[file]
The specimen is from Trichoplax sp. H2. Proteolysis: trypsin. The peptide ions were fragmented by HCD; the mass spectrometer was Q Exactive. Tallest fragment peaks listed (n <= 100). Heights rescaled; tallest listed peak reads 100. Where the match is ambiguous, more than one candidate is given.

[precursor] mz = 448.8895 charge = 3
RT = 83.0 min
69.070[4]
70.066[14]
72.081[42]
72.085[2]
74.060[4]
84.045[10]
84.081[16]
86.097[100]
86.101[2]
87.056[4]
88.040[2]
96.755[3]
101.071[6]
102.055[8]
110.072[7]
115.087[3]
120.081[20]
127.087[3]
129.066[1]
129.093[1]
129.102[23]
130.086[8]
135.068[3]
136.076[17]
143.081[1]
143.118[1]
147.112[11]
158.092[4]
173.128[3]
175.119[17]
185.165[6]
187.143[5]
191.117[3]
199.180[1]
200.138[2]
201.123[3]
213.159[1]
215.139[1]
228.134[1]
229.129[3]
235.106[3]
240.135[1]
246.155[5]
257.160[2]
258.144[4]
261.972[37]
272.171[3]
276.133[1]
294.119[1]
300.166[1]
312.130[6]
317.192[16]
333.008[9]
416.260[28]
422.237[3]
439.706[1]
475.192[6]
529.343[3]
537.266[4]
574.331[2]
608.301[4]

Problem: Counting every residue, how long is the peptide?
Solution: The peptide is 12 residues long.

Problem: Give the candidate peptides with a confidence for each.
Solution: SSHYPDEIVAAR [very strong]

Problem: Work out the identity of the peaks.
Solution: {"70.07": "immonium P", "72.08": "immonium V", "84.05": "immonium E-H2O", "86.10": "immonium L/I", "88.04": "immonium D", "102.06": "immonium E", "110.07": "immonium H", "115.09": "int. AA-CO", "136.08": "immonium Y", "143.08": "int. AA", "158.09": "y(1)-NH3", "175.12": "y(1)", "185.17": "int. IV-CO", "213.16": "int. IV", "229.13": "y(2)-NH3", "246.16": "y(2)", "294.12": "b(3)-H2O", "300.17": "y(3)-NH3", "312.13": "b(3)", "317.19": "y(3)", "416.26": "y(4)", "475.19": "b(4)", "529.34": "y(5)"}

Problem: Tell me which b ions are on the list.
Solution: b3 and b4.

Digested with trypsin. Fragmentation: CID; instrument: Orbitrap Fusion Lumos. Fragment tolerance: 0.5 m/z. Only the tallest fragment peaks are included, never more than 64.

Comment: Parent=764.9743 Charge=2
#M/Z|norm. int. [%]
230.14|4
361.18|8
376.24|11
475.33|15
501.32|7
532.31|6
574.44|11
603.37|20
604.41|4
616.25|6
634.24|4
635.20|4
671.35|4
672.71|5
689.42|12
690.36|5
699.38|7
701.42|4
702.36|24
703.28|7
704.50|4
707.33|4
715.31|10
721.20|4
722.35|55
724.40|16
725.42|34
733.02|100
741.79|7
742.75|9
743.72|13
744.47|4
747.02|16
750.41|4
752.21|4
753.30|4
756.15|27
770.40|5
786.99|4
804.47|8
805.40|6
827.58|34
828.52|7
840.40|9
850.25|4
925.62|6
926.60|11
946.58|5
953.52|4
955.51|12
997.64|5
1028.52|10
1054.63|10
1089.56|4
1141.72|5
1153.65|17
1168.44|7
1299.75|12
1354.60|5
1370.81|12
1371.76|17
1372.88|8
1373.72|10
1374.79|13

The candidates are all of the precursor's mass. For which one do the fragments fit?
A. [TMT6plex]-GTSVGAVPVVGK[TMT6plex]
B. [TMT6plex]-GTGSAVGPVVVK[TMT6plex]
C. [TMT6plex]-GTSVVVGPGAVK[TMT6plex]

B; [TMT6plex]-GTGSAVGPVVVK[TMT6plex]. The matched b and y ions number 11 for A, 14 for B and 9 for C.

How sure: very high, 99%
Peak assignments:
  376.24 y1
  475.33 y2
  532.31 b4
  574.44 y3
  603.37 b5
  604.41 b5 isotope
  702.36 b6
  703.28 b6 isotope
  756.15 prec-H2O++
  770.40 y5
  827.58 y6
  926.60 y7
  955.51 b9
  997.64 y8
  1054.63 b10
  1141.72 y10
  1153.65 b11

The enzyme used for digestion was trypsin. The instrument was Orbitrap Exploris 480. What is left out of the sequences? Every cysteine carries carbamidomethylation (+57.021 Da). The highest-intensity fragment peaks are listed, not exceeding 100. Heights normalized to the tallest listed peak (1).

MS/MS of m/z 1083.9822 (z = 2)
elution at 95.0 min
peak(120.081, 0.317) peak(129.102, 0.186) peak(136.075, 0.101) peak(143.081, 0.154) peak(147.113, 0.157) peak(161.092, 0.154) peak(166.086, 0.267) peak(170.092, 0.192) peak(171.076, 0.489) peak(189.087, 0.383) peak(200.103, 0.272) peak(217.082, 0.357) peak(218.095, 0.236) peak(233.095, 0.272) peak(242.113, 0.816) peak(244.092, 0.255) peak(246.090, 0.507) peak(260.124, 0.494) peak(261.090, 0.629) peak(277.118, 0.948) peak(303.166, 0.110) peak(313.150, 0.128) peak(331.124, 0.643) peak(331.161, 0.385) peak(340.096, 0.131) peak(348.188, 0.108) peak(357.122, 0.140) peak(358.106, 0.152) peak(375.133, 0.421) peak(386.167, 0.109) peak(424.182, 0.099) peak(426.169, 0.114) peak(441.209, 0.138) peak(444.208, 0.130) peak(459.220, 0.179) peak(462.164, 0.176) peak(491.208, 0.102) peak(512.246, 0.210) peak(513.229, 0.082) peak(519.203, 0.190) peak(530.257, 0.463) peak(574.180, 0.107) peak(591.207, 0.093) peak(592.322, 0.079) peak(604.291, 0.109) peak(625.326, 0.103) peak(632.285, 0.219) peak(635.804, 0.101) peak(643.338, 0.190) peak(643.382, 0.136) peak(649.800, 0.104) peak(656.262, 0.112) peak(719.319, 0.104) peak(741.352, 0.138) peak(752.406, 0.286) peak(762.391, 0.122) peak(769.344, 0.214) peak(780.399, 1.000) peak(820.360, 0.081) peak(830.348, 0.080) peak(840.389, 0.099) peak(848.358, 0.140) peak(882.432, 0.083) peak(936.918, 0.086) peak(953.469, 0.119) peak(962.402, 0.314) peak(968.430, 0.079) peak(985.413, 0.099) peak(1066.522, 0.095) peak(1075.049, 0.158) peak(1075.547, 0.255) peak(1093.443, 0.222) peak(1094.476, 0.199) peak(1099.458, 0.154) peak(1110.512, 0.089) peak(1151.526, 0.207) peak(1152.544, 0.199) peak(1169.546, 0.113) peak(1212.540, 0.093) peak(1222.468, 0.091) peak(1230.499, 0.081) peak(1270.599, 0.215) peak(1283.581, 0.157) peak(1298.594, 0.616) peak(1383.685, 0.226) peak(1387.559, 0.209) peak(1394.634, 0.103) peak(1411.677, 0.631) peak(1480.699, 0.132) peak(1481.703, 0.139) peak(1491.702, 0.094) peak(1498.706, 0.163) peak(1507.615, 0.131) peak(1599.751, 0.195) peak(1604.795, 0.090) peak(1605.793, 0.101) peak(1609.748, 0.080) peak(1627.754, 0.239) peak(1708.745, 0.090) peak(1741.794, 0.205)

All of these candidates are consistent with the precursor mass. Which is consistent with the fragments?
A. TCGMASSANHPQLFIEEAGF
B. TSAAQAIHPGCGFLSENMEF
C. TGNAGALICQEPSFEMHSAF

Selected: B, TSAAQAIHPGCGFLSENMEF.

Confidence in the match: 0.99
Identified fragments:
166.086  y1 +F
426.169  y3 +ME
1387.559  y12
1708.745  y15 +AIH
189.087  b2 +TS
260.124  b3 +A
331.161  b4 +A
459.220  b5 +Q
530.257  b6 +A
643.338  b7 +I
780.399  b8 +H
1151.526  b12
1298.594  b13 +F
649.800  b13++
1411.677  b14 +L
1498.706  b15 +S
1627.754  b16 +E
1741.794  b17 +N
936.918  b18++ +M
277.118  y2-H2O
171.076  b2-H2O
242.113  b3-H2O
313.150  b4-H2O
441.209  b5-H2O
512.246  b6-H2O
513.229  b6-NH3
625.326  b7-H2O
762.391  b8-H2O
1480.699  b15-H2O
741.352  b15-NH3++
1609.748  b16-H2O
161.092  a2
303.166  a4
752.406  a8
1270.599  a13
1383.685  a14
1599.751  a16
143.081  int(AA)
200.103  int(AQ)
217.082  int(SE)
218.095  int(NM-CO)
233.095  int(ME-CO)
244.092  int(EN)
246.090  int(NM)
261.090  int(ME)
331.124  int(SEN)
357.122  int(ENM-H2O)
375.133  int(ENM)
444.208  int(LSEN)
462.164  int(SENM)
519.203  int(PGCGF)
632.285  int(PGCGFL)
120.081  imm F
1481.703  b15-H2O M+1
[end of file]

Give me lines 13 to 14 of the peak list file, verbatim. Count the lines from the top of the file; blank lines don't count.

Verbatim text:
87.056[4]
88.040[2]